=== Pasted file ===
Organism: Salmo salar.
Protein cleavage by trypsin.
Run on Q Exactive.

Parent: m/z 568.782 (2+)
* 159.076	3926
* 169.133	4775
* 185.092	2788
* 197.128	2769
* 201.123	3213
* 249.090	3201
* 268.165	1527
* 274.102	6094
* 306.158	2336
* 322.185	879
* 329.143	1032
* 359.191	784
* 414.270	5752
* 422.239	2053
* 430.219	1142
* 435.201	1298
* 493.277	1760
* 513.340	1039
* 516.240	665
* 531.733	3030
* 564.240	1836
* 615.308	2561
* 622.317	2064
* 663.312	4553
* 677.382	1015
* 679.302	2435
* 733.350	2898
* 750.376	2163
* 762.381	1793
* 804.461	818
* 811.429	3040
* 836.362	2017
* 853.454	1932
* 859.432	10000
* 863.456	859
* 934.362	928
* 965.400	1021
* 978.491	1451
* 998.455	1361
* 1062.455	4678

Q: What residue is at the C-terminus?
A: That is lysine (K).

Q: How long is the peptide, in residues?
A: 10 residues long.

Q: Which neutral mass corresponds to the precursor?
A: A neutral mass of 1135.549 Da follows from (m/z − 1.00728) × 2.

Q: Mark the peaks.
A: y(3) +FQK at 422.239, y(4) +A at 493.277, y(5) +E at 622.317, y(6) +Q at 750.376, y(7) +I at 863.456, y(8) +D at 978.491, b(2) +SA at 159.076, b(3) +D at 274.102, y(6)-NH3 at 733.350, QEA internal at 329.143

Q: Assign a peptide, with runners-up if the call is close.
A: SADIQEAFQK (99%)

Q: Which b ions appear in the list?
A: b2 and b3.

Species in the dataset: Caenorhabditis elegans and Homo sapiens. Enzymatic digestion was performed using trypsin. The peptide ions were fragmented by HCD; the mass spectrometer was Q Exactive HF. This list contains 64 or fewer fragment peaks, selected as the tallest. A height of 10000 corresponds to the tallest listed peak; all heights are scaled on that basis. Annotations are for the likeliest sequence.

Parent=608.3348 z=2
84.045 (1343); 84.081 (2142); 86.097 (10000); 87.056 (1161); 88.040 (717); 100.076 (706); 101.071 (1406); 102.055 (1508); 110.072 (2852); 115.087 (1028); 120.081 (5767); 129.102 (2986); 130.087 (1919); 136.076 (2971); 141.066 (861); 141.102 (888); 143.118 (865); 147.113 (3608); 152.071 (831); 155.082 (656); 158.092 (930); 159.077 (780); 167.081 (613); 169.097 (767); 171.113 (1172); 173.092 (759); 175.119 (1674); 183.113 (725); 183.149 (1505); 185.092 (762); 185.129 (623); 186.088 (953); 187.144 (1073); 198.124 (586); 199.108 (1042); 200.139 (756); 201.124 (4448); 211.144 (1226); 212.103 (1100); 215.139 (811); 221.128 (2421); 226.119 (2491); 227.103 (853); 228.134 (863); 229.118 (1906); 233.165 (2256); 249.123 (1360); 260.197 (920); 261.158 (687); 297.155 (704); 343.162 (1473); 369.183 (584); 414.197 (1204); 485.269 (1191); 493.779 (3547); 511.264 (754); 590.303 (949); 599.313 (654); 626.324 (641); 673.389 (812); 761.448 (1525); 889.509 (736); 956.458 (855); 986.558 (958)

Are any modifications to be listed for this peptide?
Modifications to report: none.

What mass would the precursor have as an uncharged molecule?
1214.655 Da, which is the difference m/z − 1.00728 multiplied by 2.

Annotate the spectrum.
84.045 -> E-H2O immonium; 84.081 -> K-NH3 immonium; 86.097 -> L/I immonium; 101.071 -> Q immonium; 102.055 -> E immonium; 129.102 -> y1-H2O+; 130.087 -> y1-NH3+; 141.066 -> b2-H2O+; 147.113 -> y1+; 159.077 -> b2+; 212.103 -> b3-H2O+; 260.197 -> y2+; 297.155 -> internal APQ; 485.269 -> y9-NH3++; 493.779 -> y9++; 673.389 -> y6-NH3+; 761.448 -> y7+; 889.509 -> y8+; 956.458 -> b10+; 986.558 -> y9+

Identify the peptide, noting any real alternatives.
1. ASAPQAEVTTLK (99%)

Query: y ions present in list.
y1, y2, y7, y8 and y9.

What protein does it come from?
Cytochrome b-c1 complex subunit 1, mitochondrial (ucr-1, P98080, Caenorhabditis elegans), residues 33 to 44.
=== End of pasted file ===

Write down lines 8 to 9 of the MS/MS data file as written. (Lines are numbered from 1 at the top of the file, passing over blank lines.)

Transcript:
* 197.128	2769
* 201.123	3213